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Stanton Drew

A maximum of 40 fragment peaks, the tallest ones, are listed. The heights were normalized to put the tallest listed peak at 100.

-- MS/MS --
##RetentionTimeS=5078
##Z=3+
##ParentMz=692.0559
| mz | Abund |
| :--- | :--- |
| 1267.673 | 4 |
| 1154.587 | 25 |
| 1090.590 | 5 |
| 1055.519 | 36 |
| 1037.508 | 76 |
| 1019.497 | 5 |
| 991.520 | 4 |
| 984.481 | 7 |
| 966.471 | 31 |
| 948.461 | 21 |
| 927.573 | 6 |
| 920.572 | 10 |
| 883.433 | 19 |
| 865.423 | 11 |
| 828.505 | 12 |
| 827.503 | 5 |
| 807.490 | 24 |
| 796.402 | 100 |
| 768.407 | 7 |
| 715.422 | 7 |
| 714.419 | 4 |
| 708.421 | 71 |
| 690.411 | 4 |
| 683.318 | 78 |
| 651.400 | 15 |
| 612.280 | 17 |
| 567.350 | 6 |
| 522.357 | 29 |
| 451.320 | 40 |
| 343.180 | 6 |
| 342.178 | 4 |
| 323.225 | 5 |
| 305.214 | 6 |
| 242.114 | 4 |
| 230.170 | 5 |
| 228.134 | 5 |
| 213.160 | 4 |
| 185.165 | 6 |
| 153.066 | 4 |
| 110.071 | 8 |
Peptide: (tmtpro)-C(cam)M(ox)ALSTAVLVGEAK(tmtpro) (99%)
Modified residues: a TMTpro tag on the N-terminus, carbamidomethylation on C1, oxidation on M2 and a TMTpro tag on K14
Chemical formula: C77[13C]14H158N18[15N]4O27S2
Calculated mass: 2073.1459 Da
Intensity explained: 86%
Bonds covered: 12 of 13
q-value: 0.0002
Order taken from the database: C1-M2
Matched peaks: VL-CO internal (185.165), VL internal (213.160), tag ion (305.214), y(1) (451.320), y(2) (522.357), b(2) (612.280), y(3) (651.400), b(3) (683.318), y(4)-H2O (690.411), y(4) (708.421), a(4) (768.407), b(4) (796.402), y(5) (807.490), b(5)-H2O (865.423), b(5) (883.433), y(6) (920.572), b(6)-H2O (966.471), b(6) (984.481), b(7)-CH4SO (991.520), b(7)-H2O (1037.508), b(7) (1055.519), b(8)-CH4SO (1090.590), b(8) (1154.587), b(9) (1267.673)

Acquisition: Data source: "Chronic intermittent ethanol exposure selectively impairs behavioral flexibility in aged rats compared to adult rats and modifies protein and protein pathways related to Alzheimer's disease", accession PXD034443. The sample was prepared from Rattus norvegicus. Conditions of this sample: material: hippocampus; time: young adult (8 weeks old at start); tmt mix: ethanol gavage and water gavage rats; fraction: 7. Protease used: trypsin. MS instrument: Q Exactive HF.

16 17 The wooden Building before the stones Possibly contemporary with the henge ditch enclosure, on the site of what would later become the Great Circle, stood a massive woodhenge, larger and older than the examples at either Avebury or Woodhenge. When originally constructed, four to five hundred oak pillars, probably a metre 3.28ft in diameter and 26 feet in height, and each weighing 5 tons, occupied an area about the size of a football field. They were set in nine concentric circles, a highly symbolic number there are nine worlds in many ancient cosmologies, and would likely have been carved or decorated. This sophisticated structure was discovered in 1997 by the English Heritage geophysical survey and could easily have accommodated a thousand people if not more, suggesting its use as a possible focal point for social or religious gatherings. A common theory is that the site might have been dedicated to funerary ritual, but a host of other explanations have been put forward. Britain boasts many other woodhenge sites or timber temples, as some authorities quaintly refer to them, including Balfarg in Fife, Scotland and Mount Pleasant in Dorset and the Seahenge site on the Norfolk coast, but Stanton Drew is the largest of them all. The woodhenge was eventually replaced by the stones of the Great Circle, a similar story to the Sanctuary at Avebury, where a stone circle still stood in Stukeleys day replacing the original roundhouse there. Whether the stones formed part of the original woodhenge design or came later still remains to be established.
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